Dividing Assets in a Gray Divorce
When an older couple dissolves their marriage, it is commonly known as a “gray divorce.” While the age of the parties makes no difference legally, there are unique challenges and circumstances for divorcing spouses age 50 and above. Older couples tend to have more assets and no dependent children. Therefore, gray divorces usually focus on property distribution and inter-generational wealth transfers.
While the divorce rate has fallen in the U.S., the number of gray divorces has risen. Reasons for this range from lifestyle changes after retirement, difficulty adjusting to an empty home after children become independent to simply falling out love.
Some of the more common asset division concerns for older couples getting divorced include:
- Pensions/retirement accounts — Older people generally have higher value pensions and retirement accounts, such as 401Ks, 403Bs, IRAs, etc. Before separation and divorce, the spouses usually name one another as the asset beneficiary in the event that the account holder dies. These need to be reviewed and the beneficiaries changed accordingly. If any of these accounts need to be divided, a qualified domestic relation order (QDRO) will have to be obtained to avoid early withdrawal penalties.
- Life insurance/bank accounts — Gray divorces often involve significant term life and/or whole life insurance policies and bank accounts. The beneficiaries of these life insurance and pay on death (POD) accounts must be changed before the marriage is dissolved. In some cases, the parties may find it necessary or appropriate to cash out certain life insurance policies when the marriage ends.
- Real property — In addition to a primary residence, some older couples who have had decades to build their wealth also own second homes, vacation homes and rental properties. The distribution of real estate can greatly impact each party’s post-divorce assets and/or income going forward. Therefore, gray divorces often involve detailed appraisals of all real estate in the couple’s portfolio.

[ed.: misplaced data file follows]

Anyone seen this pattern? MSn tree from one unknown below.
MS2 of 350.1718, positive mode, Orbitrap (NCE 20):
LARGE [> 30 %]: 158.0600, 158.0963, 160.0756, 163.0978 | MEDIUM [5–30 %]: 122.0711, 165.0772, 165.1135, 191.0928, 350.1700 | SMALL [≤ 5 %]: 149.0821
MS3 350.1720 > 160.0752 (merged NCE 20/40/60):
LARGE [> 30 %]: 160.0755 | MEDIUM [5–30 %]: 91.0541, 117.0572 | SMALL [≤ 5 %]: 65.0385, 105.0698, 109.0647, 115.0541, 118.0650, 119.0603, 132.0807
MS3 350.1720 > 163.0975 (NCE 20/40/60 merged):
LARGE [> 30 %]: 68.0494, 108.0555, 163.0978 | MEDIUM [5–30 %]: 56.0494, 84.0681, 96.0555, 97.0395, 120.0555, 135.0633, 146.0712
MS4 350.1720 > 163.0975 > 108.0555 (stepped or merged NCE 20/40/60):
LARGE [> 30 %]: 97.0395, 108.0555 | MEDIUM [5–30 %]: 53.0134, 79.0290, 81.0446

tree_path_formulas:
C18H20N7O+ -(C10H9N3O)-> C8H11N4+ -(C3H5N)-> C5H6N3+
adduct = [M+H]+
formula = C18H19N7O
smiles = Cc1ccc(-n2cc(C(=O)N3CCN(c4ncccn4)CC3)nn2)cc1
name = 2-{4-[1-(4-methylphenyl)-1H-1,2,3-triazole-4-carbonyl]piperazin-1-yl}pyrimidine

- Spousal maintenance — The amount and duration of monetary support one spouse might receive from the other is driven by two major factors: the level of the recipient’s dependency on the other spouse and the length of the marriage. A spouse getting divorced after decades of marriage could have dedicated years to raising their children or running the household, effectively giving up their own career to take care of the family. After a divorce, they could have limited prospects for employment, especially the closer they are to retirement age. In such a scenario, the financially dependent spouse would likely get significant alimony from the career spouse.
Florida is an equitable distribution state, meaning property is divided based on what the judge believes is fair. This does not always mean it will be an equal 50/50 spilt. Therefore, anyone seeking a divorce should be sure that all assets are fully inventoried and properly valued during the dissolution process.
Located in Orlando, the firm of Timothy W. Terry, Attorney at Law is one of central Florida’s most respected family law firms. If you are seeking a divorce or legal separation later in life, feel free to call 407-495-2399 or contact my office online for an initial consultation.